Advantages and disadvantages of different manned lunar bases


Advantages and disadvantages of different manned lunar bases CAST

The interior main body of the integrated human lunar base consists of a habitation module, laboratory module and support module, connected by expandable joint structures but separate and somewhat independent of each other, for reasons of psychological needs and personal health.

Expandable joints of inner part of integrated human lunar base.


Expandable joints of inner part of integrated human lunar base. CAST

The living area module would contain the kitchen, gym, toilet and necessary facilities, with the communication system, main computer, central control and backup systems located in the support module. Also detailed are considerations for emergency situations, with each habitat having three exits, including one to a pressurised rover which can deliver astronauts to a launch/landing area.

Water supplies could double up as a protective layer in the walls of the habitats to provide protection against radiation.

Emergency rescue design for the CAST conceptual lunar base.


Emergency rescue design for the CAST conceptual lunar base. CAST

The main specifications state that the base would have a design lifetime of at least 8 years, be capable of hosting 3-6 astronauts at a time for periods of 3 months or greater at a time, and be able to run automatically without human presence. 

Communications, resources and more

Guo’s presentation also outlines the communications, energy, in-situ resource utilisation, thermal control, life support and emergency systems and resources required for long-term habitability.

Most important are oxygen, water, food, energy and construction materials. Biological regenerative systems would include microbial waste treatment technology, plant cultivation, animal (insects such as silkworm and mealworm) and algae production.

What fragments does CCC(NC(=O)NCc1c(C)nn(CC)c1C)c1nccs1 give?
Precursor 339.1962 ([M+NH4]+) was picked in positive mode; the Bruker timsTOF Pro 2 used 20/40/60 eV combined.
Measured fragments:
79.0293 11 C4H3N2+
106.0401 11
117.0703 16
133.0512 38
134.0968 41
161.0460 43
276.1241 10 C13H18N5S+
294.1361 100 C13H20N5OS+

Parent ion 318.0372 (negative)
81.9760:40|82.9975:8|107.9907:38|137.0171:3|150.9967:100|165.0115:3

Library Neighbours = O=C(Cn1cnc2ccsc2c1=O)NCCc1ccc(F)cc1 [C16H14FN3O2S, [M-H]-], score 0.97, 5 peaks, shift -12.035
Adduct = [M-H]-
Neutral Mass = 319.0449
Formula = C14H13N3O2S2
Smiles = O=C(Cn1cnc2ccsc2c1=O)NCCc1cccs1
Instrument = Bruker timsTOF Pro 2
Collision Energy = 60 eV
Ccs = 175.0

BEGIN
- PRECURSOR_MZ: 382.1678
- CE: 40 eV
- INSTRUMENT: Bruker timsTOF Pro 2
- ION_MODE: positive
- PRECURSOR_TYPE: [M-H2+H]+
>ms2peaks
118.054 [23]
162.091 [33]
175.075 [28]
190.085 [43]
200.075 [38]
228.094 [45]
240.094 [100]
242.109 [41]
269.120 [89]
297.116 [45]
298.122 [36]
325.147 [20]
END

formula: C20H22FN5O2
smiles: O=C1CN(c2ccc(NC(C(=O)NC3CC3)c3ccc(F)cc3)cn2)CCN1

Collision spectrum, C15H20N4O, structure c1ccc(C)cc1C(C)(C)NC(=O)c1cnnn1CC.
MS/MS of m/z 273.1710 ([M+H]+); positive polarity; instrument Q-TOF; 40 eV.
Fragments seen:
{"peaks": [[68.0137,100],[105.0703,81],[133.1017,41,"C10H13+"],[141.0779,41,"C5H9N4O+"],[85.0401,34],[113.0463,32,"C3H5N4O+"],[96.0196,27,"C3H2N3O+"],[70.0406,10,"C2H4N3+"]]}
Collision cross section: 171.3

Biological regenerative life support composition for a human lunar base.


Biological regenerative life support composition for a human lunar base. Andrew Jones

Power sources, in addition to using solar arrays, will include nuclear power and a regenerative fuel cell, with excess energy going towards electrolysing water to obtain hydrogen and oxygen.

A constellation of circumlunar and polar orbit satellites would provide communications, navigation services and wide area network access for spacecraft, rovers and the lunar base.

Professor Guo Linli explaining the power system for a conceptual crewed lunar base.


Professor Guo Linli explaining the power system for a conceptual crewed lunar base. Andrew Jones

The paper uses Sinus Iridum as the site for the base, but Marius Hills and Cabeus crater are cited as excellent candidates. Final site selection would involve analysing the landform and physiognomy, accessibility, thermal environment, sunlight conditions, protection from micro meteoroids and potential for utilisation of in-situ resources.

Steps and leaps to a lunar base

A massive project such as this is a long way off, but a possible path towards it can be traced.

The first step will be Chang’e-5 (delayed until late 2018 or 2019), China’s first lunar sample return mission and also the world’s first since the Soviet Union’s Luna 24 in 1976.

Professor Guo told that, “After Chang’e-5 China will have lunar soil samples. I want to carry out research into how to generate oxygen from this lunar soil,” with possible water sources also being of great interest.

This mission will be followed by further robotic lunar missions, including another sample return, possibly to the far side (Chang’e-6), and newly proposed missions to the lunar poles in the early 2020s which are slated for technology demonstration and in-situ resource utilisation tests.

China’s main human spaceflight project is the Chinese Space Station (CSS), which will keep the country busy in low Earth orbit for around a decade after its completion in the early 2020s.

A rendering of the completed Chinese Space Station, including docked Shenzhou and Tianzhou spacecraft.


A rendering of the completed Chinese Space Station, including docked Shenzhou and Tianzhou spacecraft. CMSA

However, construction of the CSS will bring valuable expertise and lessons, as well as experience in long-term stays in space, regenerative life support and other areas. But getting to the Moon is currently not possible.

Reaching the Moon

Guo notes also that China’s launch vehicles are currently not sufficient for human lunar missions. A variant of the Long March 5 can be used for launching CSS modules and an under-development next generation, deep space version of the Shenzhou crewed spacecraft, but a gigantic new, Saturn V-class rocket will be required for a lunar base project.